The Eero was tested in a three-bed terraced house in south London. The first of the three devices was installed close to the Virgin Media Super Hub 3 (which had been set to modem mode) and basically served as the home’s main gateway, providing an Ethernet connection for a TV set-top box.
The two other devices were set up in the two rooms in the home where Wi-Fi coverage is typically not great, the kitchen, towards the rear of the house, and a back room one floor up.
As there is no way to split SSIDs on the Eeros, which would allow me to create discrete 2.4GHz and 5GHz channels, I couldn’t directly compare link speeds.
The results below are averages of multiple speed tests, and reflect a typical experience of using the Eero day-to-day, compared with a Virgin Media Super Hub 3 and the
Google Nest Wifi (tested in a similar, but different house):
Virgin Media Super Hub 3
Google Nest Wifi
5m with wall
Upstairs rear room
Important caveats: the first two speed tests were recorded with my test device connected to the Eero I’d set up in the living room.
The dip in speed can be chalked up to the fact that while one metre away, I was using the faster 5GHz radio frequency. Stepping away from the device and behind a brick wall saw the Eero automatically switch over to the 2.4GHz frequency, as you’d expect – 5GHz RFs are, of course, poor at penetrating brick walls, while the lower frequencies aren’t as easily impeded.
The third test result was recorded while connected to the Eero set up in the back room of the house, again, using the 5GHz band.
The last test took place out in the garden with three metres and a closed door between me and the nearest access point. Again, the trusty 2.4GHz band took over when a 5GHz connection proved impossible, explaining those lower speeds.
You can immediately see the benefits of a whole-home system compared with relying on a single dual-band router, and although the Eero credo of selecting the best band and access point for you generally bears out, it doesn’t always work.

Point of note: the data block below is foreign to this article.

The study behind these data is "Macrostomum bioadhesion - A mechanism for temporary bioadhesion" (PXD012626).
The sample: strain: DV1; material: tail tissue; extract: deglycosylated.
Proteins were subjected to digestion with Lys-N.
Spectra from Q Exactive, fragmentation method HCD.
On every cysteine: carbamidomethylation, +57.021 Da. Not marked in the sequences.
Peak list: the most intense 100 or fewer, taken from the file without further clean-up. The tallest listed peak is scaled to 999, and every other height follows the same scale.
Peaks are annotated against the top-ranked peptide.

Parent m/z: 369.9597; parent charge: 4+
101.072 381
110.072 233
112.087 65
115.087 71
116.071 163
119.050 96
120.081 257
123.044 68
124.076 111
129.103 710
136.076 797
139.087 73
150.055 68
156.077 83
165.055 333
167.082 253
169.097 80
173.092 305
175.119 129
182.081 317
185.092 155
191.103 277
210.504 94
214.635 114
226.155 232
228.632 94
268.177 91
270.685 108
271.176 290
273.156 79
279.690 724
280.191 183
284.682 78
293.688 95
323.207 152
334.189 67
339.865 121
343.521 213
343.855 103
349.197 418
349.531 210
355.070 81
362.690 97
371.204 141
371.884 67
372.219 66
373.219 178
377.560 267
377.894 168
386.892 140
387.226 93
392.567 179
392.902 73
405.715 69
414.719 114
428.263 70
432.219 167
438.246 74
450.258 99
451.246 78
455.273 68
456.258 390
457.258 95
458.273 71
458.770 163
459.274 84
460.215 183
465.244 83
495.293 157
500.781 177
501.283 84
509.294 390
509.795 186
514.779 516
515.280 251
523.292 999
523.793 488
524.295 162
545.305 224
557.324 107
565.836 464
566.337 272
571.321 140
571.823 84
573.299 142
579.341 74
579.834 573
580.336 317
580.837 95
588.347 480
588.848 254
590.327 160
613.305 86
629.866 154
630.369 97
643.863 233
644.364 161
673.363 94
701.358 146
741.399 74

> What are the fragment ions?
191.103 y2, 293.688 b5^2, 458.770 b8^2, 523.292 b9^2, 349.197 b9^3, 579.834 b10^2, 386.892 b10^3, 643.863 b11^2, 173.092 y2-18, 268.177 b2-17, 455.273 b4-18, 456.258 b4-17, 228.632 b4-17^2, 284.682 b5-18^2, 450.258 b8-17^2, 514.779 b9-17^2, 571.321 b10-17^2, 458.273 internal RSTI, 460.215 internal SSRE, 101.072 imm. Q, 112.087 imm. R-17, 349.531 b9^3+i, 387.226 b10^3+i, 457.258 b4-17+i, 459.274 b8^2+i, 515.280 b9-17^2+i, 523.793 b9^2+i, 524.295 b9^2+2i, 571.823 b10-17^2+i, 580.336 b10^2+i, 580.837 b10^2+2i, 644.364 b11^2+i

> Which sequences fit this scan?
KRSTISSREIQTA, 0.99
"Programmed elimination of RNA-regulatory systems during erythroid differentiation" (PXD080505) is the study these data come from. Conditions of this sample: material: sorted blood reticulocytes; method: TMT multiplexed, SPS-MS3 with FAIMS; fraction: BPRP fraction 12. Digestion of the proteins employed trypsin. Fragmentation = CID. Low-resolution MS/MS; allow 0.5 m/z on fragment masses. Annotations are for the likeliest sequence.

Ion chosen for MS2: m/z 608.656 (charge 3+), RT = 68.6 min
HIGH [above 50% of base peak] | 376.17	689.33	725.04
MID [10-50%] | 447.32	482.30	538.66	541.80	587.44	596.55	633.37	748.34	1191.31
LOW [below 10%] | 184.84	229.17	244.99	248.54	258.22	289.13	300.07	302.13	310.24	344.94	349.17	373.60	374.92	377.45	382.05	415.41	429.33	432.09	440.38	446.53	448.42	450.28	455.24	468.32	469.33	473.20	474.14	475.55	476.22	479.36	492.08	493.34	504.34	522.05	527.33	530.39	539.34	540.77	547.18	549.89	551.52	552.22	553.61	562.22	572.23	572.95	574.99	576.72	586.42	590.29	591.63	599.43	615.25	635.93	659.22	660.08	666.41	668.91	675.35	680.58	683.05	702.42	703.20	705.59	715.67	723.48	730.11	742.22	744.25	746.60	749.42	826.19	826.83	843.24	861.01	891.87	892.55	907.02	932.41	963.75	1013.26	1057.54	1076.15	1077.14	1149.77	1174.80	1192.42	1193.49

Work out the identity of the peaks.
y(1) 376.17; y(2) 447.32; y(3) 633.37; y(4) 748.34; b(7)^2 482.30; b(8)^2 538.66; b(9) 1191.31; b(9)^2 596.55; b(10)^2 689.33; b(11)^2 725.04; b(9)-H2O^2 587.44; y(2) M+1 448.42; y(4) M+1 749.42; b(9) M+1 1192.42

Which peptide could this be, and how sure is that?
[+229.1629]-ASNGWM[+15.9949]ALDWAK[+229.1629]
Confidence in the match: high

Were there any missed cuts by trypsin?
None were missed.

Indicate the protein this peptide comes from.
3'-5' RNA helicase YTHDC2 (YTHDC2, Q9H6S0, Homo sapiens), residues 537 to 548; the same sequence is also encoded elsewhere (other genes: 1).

One SSID to connect them all, multiple access points to find them
Sometimes, when I walked into the back room, the mesh system had decided that I’d be better off connected to the kitchen Eero instead – despite that device being located one floor down and a couple of metres away from where I was actually stood.
Enabling Airplane Mode on the test device, waiting, then turning Wi-Fi back on, saw me reconnect, this time hopping on the back room Eero and enjoying faster speeds than before.
I would occasionally have to do this when out in the garden, or working towards the front of the house, when I should have been connected to the kitchen and living room Eeros respectively.
Perhaps with time, Eero’s dynamic rerouting algorithms will get a better handle on daily meanderings around the home, and this will subside.
Having been around for a while, and there being an
Eero 6 kit now, the regular Eero mesh system is now available at a lower price.
It was previously £99 for a single unit and £249 for a pack of three. However, you can now get those
for £79 and
While on paper it works out better value to buy the big pack, if your home Wi-Fi needs only require you to buy one extra access point, it’s good to know that you can shell out for just two, and save a bit of money.
These prices are very good in the scheme of things – a
Netgear Orbi RBK50 router with just one satellite unit currently costs around £300 – although a three device
TP-Link Deco P9 pack will cost you £199, so Eero’s not quite the cheapest player in the game.
It’s easy to set up, and provides reliable whole-home coverage, and bar a few teething issues, works as intended. For the most part, the system moves devices to the strongest wireless connections automatically, regardless of where you are in the house.
The price is good too, and the modular nature of the system means you can build a network that’s as big as you need it to be.
A downside is that you’re limited to two Ethernet ports per Eero, one of which will be used to connect to your modem.
If this is going to be an issue for you, but the idea of mesh Wi-Fi appeals, you might be better off sizing up a Netgear Orbi, which is only slightly more expensive, and more generous with its ports.